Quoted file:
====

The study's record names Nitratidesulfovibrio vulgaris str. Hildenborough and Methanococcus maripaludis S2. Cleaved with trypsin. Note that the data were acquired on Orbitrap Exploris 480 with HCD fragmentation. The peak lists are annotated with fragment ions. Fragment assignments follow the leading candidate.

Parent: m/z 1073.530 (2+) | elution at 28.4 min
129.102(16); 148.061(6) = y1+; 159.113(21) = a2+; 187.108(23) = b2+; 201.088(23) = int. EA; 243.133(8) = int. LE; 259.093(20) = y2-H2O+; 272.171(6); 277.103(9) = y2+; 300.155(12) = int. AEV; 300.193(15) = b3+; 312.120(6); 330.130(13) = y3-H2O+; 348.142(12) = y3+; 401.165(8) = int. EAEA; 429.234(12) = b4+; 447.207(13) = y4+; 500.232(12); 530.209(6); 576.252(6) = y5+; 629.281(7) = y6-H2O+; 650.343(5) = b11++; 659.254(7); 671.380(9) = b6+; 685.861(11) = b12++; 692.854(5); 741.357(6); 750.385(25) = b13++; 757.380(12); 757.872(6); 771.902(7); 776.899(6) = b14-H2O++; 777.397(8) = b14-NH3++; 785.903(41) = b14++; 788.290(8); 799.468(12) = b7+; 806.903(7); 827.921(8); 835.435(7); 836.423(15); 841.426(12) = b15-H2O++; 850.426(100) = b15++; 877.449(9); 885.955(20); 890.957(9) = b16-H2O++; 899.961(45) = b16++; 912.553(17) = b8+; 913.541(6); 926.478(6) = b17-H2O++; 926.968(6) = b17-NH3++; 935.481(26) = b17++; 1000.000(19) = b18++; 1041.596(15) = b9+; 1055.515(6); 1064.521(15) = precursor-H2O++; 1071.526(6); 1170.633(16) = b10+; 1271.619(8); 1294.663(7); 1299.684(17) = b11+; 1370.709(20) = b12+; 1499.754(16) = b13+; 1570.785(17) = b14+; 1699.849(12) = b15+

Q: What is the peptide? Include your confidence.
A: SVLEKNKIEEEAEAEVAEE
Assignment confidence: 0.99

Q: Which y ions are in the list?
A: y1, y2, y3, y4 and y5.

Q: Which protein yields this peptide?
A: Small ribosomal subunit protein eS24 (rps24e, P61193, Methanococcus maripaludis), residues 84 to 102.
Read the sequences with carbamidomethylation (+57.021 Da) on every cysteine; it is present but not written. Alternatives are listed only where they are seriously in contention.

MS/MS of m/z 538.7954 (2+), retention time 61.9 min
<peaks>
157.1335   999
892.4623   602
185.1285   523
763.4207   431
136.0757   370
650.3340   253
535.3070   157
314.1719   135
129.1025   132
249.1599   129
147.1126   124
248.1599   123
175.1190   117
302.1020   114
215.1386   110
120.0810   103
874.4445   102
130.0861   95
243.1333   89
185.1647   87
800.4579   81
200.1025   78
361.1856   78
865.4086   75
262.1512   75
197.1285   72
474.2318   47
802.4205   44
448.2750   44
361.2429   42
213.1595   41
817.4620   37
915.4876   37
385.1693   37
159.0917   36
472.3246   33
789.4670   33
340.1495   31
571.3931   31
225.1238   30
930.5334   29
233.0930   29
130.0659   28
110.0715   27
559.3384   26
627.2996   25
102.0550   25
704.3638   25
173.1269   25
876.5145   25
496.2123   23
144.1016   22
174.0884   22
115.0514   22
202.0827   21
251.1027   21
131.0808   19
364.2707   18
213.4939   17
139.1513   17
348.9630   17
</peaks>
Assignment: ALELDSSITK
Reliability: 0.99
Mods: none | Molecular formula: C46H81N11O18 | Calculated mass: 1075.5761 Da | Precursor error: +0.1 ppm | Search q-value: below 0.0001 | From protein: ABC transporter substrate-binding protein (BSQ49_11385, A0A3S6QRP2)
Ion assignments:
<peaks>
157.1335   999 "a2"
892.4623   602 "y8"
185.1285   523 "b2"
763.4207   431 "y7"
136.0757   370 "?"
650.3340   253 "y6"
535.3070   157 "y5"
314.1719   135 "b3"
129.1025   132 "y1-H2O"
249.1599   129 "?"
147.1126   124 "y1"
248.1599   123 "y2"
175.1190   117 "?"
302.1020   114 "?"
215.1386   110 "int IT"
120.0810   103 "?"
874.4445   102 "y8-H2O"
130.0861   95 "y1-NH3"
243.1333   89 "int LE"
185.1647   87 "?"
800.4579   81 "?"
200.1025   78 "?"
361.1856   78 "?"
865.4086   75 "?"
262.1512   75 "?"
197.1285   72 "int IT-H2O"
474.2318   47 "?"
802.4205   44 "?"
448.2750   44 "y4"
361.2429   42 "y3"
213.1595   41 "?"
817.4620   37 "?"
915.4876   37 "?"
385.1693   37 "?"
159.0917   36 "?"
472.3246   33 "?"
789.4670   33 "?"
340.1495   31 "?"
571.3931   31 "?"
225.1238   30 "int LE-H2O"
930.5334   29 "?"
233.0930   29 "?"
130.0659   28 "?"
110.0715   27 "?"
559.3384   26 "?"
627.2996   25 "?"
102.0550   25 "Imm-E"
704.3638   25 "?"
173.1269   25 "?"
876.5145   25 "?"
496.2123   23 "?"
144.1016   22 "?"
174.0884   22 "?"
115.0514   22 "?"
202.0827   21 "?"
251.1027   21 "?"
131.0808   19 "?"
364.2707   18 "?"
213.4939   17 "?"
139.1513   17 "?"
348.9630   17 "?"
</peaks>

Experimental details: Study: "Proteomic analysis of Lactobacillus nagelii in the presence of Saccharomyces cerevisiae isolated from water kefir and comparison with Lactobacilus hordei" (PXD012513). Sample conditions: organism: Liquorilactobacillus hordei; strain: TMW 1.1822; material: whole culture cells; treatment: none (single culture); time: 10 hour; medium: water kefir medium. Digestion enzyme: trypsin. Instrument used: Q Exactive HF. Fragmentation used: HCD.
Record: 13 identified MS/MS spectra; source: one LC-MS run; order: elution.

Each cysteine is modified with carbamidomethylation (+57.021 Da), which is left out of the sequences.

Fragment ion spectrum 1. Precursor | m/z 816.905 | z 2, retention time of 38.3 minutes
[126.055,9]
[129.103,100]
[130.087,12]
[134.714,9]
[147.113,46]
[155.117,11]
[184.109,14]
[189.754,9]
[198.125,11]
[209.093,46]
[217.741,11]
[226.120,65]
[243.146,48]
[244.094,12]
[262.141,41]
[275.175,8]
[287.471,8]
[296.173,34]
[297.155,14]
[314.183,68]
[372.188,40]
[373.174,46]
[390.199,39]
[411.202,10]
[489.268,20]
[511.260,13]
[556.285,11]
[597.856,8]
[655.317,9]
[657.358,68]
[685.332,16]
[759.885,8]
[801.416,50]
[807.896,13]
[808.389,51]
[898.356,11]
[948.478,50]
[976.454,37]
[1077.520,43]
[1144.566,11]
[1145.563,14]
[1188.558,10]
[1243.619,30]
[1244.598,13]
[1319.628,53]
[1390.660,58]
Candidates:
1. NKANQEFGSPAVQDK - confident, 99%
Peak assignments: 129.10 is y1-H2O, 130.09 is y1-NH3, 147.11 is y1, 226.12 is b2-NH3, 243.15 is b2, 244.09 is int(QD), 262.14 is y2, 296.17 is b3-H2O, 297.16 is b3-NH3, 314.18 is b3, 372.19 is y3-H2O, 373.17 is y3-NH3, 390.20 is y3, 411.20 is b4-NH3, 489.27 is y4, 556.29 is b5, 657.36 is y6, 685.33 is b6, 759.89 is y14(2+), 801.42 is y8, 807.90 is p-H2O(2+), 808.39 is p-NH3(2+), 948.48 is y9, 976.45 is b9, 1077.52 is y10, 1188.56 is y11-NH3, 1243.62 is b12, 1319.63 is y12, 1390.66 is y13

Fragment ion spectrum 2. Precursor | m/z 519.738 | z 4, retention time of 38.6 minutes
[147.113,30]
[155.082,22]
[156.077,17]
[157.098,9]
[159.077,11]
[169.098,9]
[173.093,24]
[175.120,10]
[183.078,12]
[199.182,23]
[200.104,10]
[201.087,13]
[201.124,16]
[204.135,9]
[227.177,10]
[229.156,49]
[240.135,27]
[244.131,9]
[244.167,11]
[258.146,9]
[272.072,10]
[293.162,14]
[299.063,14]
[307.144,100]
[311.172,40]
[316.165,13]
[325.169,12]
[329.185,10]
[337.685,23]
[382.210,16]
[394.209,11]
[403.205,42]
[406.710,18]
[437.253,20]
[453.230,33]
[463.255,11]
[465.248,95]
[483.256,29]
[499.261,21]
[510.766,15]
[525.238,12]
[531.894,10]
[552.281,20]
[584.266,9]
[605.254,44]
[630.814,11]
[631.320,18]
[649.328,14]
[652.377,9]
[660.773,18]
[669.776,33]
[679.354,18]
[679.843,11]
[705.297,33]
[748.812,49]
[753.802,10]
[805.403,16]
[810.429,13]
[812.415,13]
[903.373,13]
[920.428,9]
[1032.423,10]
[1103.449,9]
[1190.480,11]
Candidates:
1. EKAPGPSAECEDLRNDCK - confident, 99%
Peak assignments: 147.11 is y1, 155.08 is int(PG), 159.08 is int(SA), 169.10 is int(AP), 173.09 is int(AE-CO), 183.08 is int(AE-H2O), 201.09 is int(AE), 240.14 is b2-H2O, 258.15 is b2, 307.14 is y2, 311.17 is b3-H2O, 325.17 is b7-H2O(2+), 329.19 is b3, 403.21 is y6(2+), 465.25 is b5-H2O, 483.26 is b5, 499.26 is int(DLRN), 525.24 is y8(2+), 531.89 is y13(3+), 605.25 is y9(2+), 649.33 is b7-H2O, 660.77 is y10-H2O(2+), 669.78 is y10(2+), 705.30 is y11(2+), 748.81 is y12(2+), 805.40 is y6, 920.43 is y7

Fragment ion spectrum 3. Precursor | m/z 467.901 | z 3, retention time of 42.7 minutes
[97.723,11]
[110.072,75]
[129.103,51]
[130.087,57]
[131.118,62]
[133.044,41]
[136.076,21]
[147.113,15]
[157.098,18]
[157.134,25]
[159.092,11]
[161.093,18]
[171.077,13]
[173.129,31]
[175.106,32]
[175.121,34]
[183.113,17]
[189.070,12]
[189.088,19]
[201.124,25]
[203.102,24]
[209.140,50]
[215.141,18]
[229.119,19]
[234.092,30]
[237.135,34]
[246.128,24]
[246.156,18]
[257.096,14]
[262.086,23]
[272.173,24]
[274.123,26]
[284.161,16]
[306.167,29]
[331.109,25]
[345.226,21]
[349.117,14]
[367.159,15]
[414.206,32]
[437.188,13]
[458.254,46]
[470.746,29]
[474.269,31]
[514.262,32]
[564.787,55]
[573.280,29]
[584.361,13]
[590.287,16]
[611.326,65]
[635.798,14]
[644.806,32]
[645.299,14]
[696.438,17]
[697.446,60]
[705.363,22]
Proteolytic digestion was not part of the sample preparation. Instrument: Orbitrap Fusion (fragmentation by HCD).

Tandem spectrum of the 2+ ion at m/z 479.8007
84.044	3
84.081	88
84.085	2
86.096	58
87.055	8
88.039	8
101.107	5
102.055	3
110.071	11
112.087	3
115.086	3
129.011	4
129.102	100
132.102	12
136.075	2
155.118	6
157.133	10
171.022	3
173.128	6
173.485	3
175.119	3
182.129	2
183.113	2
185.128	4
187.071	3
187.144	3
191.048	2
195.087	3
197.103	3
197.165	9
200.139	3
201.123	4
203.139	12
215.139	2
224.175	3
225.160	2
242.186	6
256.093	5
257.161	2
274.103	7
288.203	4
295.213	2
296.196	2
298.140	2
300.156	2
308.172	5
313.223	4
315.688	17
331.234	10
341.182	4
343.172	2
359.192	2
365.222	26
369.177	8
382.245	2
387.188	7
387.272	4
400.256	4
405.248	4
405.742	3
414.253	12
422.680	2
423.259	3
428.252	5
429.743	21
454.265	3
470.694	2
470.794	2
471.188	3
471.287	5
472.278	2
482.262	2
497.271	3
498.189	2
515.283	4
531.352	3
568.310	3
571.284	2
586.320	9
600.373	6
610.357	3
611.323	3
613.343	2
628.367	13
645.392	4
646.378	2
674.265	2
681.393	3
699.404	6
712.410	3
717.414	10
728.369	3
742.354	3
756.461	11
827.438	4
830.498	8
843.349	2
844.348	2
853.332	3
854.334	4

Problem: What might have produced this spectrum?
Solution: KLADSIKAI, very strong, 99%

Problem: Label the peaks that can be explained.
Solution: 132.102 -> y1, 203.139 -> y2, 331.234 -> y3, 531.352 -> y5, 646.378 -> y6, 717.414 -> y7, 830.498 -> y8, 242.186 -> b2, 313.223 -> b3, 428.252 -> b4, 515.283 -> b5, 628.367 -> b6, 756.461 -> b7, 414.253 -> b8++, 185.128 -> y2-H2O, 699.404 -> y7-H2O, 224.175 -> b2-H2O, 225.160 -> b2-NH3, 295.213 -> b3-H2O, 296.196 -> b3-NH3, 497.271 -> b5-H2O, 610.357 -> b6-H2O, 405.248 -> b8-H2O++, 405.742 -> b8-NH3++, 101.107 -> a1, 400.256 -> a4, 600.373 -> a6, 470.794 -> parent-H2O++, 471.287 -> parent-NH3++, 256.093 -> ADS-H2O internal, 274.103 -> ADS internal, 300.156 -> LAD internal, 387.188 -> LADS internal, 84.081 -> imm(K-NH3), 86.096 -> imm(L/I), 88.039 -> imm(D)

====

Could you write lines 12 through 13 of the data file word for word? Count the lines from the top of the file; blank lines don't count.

MS/MS of m/z 538.7954 (2+), retention time 61.9 min
<peaks>